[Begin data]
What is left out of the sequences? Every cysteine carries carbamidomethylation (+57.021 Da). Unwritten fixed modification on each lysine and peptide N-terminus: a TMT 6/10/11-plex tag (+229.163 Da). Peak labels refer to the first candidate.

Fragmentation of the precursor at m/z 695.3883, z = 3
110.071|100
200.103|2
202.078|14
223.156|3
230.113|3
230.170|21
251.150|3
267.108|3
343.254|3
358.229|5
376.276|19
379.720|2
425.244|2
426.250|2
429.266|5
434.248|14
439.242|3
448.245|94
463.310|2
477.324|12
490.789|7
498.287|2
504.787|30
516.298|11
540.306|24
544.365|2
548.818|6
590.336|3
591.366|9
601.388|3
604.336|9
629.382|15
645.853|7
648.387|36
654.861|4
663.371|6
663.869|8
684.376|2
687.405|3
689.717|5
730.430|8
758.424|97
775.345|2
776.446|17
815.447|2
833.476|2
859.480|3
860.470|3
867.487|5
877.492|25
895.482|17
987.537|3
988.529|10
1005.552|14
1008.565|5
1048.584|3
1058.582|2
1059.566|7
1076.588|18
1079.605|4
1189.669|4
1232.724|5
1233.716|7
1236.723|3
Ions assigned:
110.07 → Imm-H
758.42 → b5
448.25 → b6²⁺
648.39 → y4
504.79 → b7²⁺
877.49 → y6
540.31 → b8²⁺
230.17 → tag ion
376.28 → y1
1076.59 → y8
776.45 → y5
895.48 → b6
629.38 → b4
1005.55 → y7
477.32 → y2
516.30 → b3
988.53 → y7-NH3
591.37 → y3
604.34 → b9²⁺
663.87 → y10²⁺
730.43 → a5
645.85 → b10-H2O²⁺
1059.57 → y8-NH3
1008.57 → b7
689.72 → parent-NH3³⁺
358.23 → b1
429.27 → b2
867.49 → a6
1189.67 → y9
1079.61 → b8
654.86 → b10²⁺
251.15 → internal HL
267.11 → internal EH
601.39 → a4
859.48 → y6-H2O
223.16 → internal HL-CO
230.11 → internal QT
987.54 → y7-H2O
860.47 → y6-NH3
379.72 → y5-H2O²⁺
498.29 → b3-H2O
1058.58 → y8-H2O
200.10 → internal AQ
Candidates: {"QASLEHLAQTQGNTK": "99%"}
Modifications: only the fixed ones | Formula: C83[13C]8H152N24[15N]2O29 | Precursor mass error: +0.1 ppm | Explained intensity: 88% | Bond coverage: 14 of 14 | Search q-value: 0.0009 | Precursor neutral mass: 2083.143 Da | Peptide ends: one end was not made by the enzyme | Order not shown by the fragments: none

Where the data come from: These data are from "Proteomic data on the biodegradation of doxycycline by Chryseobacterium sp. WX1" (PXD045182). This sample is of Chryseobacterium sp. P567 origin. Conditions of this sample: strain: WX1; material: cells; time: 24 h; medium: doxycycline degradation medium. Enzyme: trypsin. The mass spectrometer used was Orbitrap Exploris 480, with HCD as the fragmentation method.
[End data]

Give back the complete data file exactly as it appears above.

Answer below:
What is left out of the sequences? Every cysteine carries carbamidomethylation (+57.021 Da). Unwritten fixed modification on each lysine and peptide N-terminus: a TMT 6/10/11-plex tag (+229.163 Da). Peak labels refer to the first candidate.

Fragmentation of the precursor at m/z 695.3883, z = 3
110.071|100
200.103|2
202.078|14
223.156|3
230.113|3
230.170|21
251.150|3
267.108|3
343.254|3
358.229|5
376.276|19
379.720|2
425.244|2
426.250|2
429.266|5
434.248|14
439.242|3
448.245|94
463.310|2
477.324|12
490.789|7
498.287|2
504.787|30
516.298|11
540.306|24
544.365|2
548.818|6
590.336|3
591.366|9
601.388|3
604.336|9
629.382|15
645.853|7
648.387|36
654.861|4
663.371|6
663.869|8
684.376|2
687.405|3
689.717|5
730.430|8
758.424|97
775.345|2
776.446|17
815.447|2
833.476|2
859.480|3
860.470|3
867.487|5
877.492|25
895.482|17
987.537|3
988.529|10
1005.552|14
1008.565|5
1048.584|3
1058.582|2
1059.566|7
1076.588|18
1079.605|4
1189.669|4
1232.724|5
1233.716|7
1236.723|3
Ions assigned:
110.07 → Imm-H
758.42 → b5
448.25 → b6²⁺
648.39 → y4
504.79 → b7²⁺
877.49 → y6
540.31 → b8²⁺
230.17 → tag ion
376.28 → y1
1076.59 → y8
776.45 → y5
895.48 → b6
629.38 → b4
1005.55 → y7
477.32 → y2
516.30 → b3
988.53 → y7-NH3
591.37 → y3
604.34 → b9²⁺
663.87 → y10²⁺
730.43 → a5
645.85 → b10-H2O²⁺
1059.57 → y8-NH3
1008.57 → b7
689.72 → parent-NH3³⁺
358.23 → b1
429.27 → b2
867.49 → a6
1189.67 → y9
1079.61 → b8
654.86 → b10²⁺
251.15 → internal HL
267.11 → internal EH
601.39 → a4
859.48 → y6-H2O
223.16 → internal HL-CO
230.11 → internal QT
987.54 → y7-H2O
860.47 → y6-NH3
379.72 → y5-H2O²⁺
498.29 → b3-H2O
1058.58 → y8-H2O
200.10 → internal AQ
Candidates: {"QASLEHLAQTQGNTK": "99%"}
Modifications: only the fixed ones | Formula: C83[13C]8H152N24[15N]2O29 | Precursor mass error: +0.1 ppm | Explained intensity: 88% | Bond coverage: 14 of 14 | Search q-value: 0.0009 | Precursor neutral mass: 2083.143 Da | Peptide ends: one end was not made by the enzyme | Order not shown by the fragments: none

Where the data come from: These data are from "Proteomic data on the biodegradation of doxycycline by Chryseobacterium sp. WX1" (PXD045182). This sample is of Chryseobacterium sp. P567 origin. Conditions of this sample: strain: WX1; material: cells; time: 24 h; medium: doxycycline degradation medium. Enzyme: trypsin. The mass spectrometer used was Orbitrap Exploris 480, with HCD as the fragmentation method.